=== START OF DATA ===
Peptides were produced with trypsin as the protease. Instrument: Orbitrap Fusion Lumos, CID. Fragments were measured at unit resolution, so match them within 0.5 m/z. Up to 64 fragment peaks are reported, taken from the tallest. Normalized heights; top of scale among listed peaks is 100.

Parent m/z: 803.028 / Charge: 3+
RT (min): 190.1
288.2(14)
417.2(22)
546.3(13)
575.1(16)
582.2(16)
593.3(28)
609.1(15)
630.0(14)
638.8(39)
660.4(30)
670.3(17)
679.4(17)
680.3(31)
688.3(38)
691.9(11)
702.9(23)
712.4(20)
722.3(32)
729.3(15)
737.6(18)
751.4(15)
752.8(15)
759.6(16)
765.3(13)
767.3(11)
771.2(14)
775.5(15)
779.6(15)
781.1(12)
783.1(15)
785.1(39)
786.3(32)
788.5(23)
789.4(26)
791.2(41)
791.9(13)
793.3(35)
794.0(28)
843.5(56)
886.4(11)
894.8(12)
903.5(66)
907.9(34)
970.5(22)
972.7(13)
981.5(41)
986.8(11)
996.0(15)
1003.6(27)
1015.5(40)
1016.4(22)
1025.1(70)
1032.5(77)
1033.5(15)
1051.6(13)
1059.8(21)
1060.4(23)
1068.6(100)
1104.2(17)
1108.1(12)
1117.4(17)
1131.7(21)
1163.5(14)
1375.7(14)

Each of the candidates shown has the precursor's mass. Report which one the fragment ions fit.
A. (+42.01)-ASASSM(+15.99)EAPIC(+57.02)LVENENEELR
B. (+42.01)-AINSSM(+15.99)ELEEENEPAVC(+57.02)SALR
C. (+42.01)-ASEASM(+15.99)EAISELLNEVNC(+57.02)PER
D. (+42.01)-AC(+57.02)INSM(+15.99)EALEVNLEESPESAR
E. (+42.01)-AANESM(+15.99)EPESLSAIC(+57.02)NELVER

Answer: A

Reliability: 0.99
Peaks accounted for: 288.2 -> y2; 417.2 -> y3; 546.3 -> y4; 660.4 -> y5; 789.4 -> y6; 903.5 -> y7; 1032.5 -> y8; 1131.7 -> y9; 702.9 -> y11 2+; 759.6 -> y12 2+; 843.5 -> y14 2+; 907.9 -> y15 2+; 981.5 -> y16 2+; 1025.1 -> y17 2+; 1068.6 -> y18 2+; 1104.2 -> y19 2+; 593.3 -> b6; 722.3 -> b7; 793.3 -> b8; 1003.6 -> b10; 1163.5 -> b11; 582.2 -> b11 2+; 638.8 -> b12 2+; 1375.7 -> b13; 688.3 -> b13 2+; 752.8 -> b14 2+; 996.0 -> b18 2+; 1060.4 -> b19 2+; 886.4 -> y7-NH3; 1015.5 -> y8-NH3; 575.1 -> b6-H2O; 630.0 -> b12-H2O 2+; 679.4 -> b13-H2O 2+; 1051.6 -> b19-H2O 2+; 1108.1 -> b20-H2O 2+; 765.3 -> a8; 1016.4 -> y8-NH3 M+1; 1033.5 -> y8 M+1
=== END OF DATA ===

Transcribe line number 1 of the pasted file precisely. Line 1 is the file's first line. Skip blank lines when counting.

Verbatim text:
Peptides were produced with trypsin as the protease. Instrument: Orbitrap Fusion Lumos, CID. Fragments were measured at unit resolution, so match them within 0.5 m/z. Up to 64 fragment peaks are reported, taken from the tallest. Normalized heights; top of scale among listed peaks is 100.